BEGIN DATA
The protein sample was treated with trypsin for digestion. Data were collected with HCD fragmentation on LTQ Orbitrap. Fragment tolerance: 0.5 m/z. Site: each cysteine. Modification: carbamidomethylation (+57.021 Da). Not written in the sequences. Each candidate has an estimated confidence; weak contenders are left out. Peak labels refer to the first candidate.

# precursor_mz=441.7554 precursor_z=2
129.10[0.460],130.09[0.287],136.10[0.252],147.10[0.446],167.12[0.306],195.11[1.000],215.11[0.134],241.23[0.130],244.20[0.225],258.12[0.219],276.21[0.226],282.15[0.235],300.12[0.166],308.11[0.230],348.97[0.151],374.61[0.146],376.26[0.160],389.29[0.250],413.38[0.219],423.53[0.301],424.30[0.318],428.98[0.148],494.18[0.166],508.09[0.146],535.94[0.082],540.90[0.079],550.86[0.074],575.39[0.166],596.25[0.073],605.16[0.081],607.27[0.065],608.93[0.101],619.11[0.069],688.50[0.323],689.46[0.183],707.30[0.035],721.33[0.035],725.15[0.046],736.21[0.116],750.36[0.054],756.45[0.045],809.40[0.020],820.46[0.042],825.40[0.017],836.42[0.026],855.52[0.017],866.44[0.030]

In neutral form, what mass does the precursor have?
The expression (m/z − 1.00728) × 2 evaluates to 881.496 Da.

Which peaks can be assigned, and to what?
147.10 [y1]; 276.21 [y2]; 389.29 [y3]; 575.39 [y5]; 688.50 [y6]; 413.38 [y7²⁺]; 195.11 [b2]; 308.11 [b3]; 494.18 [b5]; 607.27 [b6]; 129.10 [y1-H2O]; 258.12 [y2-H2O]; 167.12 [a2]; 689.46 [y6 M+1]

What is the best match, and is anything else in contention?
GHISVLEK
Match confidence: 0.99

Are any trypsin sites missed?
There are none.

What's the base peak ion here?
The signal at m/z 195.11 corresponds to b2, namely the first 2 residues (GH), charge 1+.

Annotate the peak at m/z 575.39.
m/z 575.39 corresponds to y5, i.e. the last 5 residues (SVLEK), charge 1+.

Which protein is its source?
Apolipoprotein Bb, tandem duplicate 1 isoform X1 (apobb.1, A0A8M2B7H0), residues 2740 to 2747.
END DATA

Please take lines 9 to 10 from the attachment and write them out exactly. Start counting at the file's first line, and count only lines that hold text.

GHISVLEK
Match confidence: 0.99